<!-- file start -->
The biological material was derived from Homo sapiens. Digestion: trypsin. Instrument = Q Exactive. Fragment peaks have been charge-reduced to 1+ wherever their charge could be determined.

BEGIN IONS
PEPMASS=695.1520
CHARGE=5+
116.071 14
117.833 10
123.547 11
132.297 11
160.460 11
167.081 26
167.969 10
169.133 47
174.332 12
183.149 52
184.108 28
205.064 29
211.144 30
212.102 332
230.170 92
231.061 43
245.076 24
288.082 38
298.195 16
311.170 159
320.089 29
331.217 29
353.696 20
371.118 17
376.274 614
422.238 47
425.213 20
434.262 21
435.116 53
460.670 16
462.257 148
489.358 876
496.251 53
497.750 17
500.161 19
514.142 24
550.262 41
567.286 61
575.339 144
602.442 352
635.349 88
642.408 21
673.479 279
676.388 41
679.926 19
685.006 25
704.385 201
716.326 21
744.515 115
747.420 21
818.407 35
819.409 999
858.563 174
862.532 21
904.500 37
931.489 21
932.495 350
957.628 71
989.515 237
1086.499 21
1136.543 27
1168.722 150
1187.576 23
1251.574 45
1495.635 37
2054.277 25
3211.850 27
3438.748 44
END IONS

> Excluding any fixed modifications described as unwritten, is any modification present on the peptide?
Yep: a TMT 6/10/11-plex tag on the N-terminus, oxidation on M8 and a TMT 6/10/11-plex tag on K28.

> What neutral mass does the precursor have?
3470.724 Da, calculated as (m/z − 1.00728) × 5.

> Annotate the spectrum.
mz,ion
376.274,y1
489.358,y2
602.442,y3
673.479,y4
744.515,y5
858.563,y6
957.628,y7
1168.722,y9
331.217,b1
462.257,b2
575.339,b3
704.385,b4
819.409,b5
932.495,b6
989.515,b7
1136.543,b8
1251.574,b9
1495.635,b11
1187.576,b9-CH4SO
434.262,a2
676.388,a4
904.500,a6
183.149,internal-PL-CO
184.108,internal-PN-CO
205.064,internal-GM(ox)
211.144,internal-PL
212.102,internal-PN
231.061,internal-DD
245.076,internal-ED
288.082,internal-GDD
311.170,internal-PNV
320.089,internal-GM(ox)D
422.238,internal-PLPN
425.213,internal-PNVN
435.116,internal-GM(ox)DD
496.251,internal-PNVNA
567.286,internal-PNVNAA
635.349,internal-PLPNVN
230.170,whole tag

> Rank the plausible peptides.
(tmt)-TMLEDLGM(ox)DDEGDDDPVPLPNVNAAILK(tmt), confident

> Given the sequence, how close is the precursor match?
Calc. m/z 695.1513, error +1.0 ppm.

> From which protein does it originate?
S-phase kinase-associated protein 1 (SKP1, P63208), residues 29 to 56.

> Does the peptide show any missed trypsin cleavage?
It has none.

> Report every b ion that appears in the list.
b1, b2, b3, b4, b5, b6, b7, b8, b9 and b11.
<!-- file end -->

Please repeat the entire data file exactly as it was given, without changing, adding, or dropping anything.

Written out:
The biological material was derived from Homo sapiens. Digestion: trypsin. Instrument = Q Exactive. Fragment peaks have been charge-reduced to 1+ wherever their charge could be determined.

BEGIN IONS
PEPMASS=695.1520
CHARGE=5+
116.071 14
117.833 10
123.547 11
132.297 11
160.460 11
167.081 26
167.969 10
169.133 47
174.332 12
183.149 52
184.108 28
205.064 29
211.144 30
212.102 332
230.170 92
231.061 43
245.076 24
288.082 38
298.195 16
311.170 159
320.089 29
331.217 29
353.696 20
371.118 17
376.274 614
422.238 47
425.213 20
434.262 21
435.116 53
460.670 16
462.257 148
489.358 876
496.251 53
497.750 17
500.161 19
514.142 24
550.262 41
567.286 61
575.339 144
602.442 352
635.349 88
642.408 21
673.479 279
676.388 41
679.926 19
685.006 25
704.385 201
716.326 21
744.515 115
747.420 21
818.407 35
819.409 999
858.563 174
862.532 21
904.500 37
931.489 21
932.495 350
957.628 71
989.515 237
1086.499 21
1136.543 27
1168.722 150
1187.576 23
1251.574 45
1495.635 37
2054.277 25
3211.850 27
3438.748 44
END IONS

> Excluding any fixed modifications described as unwritten, is any modification present on the peptide?
Yep: a TMT 6/10/11-plex tag on the N-terminus, oxidation on M8 and a TMT 6/10/11-plex tag on K28.

> What neutral mass does the precursor have?
3470.724 Da, calculated as (m/z − 1.00728) × 5.

> Annotate the spectrum.
mz,ion
376.274,y1
489.358,y2
602.442,y3
673.479,y4
744.515,y5
858.563,y6
957.628,y7
1168.722,y9
331.217,b1
462.257,b2
575.339,b3
704.385,b4
819.409,b5
932.495,b6
989.515,b7
1136.543,b8
1251.574,b9
1495.635,b11
1187.576,b9-CH4SO
434.262,a2
676.388,a4
904.500,a6
183.149,internal-PL-CO
184.108,internal-PN-CO
205.064,internal-GM(ox)
211.144,internal-PL
212.102,internal-PN
231.061,internal-DD
245.076,internal-ED
288.082,internal-GDD
311.170,internal-PNV
320.089,internal-GM(ox)D
422.238,internal-PLPN
425.213,internal-PNVN
435.116,internal-GM(ox)DD
496.251,internal-PNVNA
567.286,internal-PNVNAA
635.349,internal-PLPNVN
230.170,whole tag

> Rank the plausible peptides.
(tmt)-TMLEDLGM(ox)DDEGDDDPVPLPNVNAAILK(tmt), confident

> Given the sequence, how close is the precursor match?
Calc. m/z 695.1513, error +1.0 ppm.

> From which protein does it originate?
S-phase kinase-associated protein 1 (SKP1, P63208), residues 29 to 56.

> Does the peptide show any missed trypsin cleavage?
It has none.

> Report every b ion that appears in the list.
b1, b2, b3, b4, b5, b6, b7, b8, b9 and b11.